NMT 06101: Care of a Woman with Abnormal Pregnancy, Labour and Puerperium
24
Handout 4.1: Case study key answer for APH

Bahati, who is 32 weeks pregnant, gravida three, has two healthy children. She has attended
antenatal clinic regularly and all findings were within normal limits until her clinic visit 10 days
ago. At that visit her blood pressure was noted to be 120/96 mm Hg; there were no other signs
or symptoms of pregnancy-induced hypertension. Bahati was counselled about danger signs
and what to do if they occur and asked to return to the clinic in two weeks. She presents herself
at the health centre two days before her next visit, accompanied by her mother-in-law, with
vaginal bleeding, abdominal pain and a bad headache.

Initial Assessment
o History, Physical Examination, Screening Procedures/Laboratory Tests)

What will you include in your initial assessment of Bahati, and why?
o Bahati and her mother-in-law should be greeted respectfully and with kindness.
o They should be told what is going to be done and listened to carefully.
o In addition, their questions should be answered in a calm and reassuring manner.
o A rapid assessment should be done to check for the following signs to determine ifshe
is in shock and in need of emergency treatment/resuscitation: rapid, weak
pulse;systolic blood pressure less than 90 mm Hg; pallor; sweat or cold, clammy skin;
rapidbreathing and confusion.
o She should also be assessed to determine when vaginal bleeding started, the
amountof blood lost, and whether the blood is bright and contains clots.
o It will also be important to determine:
 When abdominal pain started (e.g., at the same time as vaginal bleeding) and
thenature of the pain
 Whether foetal movement has been felt since the onset of bleeding and pain
 When headache started and whether there has been/is any visual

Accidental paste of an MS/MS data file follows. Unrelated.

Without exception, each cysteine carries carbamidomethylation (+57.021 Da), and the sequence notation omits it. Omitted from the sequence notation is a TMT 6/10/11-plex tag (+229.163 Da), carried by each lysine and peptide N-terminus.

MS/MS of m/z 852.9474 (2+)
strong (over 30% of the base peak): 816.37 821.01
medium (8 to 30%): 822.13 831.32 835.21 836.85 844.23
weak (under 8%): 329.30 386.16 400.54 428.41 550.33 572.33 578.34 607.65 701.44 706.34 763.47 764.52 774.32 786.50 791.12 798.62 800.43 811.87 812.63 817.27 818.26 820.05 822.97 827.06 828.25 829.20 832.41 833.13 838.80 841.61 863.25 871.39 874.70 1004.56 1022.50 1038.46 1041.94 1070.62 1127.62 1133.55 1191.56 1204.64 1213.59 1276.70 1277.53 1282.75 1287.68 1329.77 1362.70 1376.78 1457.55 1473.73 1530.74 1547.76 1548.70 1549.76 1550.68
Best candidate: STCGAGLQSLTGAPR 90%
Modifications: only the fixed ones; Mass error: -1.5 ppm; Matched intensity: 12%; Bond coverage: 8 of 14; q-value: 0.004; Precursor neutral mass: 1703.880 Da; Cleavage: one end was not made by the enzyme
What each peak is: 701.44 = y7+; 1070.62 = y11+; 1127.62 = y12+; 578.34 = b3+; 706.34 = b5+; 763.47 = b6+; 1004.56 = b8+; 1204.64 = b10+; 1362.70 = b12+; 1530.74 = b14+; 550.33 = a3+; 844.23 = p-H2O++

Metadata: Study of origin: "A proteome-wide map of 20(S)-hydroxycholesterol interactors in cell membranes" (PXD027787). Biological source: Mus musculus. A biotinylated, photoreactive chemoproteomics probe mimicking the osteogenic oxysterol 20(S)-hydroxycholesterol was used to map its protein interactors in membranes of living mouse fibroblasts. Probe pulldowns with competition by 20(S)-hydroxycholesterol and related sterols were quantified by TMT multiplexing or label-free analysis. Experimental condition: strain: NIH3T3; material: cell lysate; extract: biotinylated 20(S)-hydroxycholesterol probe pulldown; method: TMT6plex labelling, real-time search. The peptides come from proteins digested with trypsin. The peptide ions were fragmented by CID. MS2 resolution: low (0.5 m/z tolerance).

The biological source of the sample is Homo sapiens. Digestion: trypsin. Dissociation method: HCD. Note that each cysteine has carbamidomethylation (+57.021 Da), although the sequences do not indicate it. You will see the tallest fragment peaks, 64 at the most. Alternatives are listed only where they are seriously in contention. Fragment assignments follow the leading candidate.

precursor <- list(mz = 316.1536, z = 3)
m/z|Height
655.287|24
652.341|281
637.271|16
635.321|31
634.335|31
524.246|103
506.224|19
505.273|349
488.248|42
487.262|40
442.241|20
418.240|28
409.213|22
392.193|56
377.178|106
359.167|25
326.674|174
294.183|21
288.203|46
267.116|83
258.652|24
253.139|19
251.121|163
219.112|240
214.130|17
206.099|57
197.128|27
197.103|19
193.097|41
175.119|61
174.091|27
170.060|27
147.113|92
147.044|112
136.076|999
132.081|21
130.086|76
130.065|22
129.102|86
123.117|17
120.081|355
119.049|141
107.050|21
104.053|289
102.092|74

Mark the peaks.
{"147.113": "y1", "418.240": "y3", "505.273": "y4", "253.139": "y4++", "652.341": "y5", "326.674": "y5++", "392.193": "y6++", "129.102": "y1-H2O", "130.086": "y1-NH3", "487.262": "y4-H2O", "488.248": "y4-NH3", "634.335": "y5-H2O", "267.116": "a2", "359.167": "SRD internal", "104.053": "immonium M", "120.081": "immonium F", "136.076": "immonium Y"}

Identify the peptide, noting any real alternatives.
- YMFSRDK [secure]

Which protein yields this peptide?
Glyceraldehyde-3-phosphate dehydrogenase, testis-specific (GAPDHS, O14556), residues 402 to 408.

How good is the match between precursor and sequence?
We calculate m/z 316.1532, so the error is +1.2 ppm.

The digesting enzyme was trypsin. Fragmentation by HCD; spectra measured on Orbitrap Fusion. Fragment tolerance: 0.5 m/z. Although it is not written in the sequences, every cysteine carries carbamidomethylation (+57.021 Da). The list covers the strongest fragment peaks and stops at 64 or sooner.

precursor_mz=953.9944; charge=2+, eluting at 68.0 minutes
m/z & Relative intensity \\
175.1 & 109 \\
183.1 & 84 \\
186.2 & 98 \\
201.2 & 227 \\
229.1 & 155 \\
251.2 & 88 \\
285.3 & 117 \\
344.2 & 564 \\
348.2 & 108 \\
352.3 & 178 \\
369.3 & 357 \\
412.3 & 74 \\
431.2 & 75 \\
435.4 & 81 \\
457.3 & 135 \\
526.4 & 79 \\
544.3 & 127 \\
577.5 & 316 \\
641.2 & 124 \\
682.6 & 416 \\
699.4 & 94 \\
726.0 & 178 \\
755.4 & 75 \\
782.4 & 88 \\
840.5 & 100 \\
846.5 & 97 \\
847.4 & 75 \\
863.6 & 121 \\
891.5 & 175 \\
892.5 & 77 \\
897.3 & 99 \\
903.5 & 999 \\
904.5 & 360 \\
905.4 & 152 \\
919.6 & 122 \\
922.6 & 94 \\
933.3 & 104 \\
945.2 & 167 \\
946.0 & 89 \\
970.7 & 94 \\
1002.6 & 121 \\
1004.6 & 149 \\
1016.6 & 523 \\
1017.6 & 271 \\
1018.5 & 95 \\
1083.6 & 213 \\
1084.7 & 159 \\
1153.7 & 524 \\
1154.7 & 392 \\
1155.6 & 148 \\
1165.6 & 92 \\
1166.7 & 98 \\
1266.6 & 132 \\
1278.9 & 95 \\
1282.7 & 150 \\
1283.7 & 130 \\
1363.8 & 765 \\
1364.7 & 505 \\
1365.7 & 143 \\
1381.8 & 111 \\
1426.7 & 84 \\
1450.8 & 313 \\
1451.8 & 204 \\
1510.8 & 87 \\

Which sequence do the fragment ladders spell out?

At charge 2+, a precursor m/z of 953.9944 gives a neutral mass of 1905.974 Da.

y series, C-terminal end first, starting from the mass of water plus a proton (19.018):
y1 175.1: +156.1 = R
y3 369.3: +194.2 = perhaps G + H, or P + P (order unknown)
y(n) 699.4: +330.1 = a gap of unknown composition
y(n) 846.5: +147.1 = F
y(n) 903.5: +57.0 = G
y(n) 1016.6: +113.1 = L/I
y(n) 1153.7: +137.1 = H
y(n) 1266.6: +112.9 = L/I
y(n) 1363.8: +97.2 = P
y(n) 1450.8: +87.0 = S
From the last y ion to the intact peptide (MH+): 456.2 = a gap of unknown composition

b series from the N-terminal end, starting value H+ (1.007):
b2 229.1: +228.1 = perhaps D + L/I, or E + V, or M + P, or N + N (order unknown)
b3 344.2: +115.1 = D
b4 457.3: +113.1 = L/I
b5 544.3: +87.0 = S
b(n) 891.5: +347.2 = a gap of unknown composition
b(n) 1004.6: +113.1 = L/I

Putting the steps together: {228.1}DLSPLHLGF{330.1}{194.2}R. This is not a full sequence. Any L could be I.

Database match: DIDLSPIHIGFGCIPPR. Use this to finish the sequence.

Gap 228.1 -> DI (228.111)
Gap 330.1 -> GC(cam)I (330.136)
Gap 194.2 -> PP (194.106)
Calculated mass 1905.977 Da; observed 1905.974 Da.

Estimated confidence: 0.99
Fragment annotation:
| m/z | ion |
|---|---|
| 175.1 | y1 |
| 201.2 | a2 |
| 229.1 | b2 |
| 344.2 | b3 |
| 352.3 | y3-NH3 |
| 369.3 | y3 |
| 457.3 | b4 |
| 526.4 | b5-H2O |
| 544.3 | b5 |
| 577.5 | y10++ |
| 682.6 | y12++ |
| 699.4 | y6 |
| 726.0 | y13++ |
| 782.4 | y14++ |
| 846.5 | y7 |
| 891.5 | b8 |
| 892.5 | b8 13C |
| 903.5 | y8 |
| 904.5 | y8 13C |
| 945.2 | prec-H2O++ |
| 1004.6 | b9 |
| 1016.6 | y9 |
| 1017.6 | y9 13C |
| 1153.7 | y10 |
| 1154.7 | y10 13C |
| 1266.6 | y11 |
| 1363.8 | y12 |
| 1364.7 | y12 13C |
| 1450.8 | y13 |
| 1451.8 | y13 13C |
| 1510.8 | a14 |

disturbance(abruptio placenta can be associated with pregnancy-induced
hypertension)

What particular aspects of Bahati’s physical examination will help you make a diagnosisand
identify her problems/needs, and why?
o Palpation should be kept to a minimum, however, to avoid exacerbating thesymptoms.
o An abdominal examination should be done to establish the location and nature ofpain,
to feel the consistency of the uterus and check for guarding, and to detect
foetalmovement (a tense/tender uterus and decreased foetal movements are signs
ofabruptio attempt should be made to detect foetal heart sounds, which may be
absentwith an abruption.

What screening procedures/laboratory tests will you include (if available) in yourassessment of
Bahati, and why?
o No laboratory tests are required to make a diagnosis. However, an ultrasound
scanmay be performed if possible to locate placenta if placenta previa is suspected.
o Diagnosis (Identification of Problems/Needs)
NMT 06101: Care of a Woman with Abnormal Pregnancy, Labour and Puerperium
25

You have completed your assessment of Bahati and your main findings include thefollowing:
o Pulse rate is 120 beats/minute and weak,
o Blood pressure is 110/60 mm Hg.
o Respiration rate is 20 breaths/minute
o Temperature is 37º C.
o Her skin is pale and sweaty.
o Constant abdominal pain,
o Uterus is tender on palpation,
o Foetal heartbeat could not be heard.
o Heavy vaginal bleeding containing some old clotted blood.
o Coagulopathy was not detected.

Based on these findings, what is Bahati’s diagnosis, and why?
o Bahati’s signs and symptoms (e.g., signs of shock, constant abdominal pain,
uterinetenderness, vaginal bleeding and absent foetal heart sounds) are consistent
withabruptio placenta.
o Care Provision (Planning and Intervention)

Based on your diagnosis, what is your plan of care for Bahati, and why?
o Bahati should be treated for shock immediately:
 Position her on her side.
 Ensure that her airway is open.
 Give her oxygen at 6–8 L/minute by mask or cannula.
 Keep her warm.
 Elevate her legs.
 Monitor her pulse, blood pressure, respiration and temperature.
 Start an IV using a large bore needle for rapid infusion of fluids (1 L of normal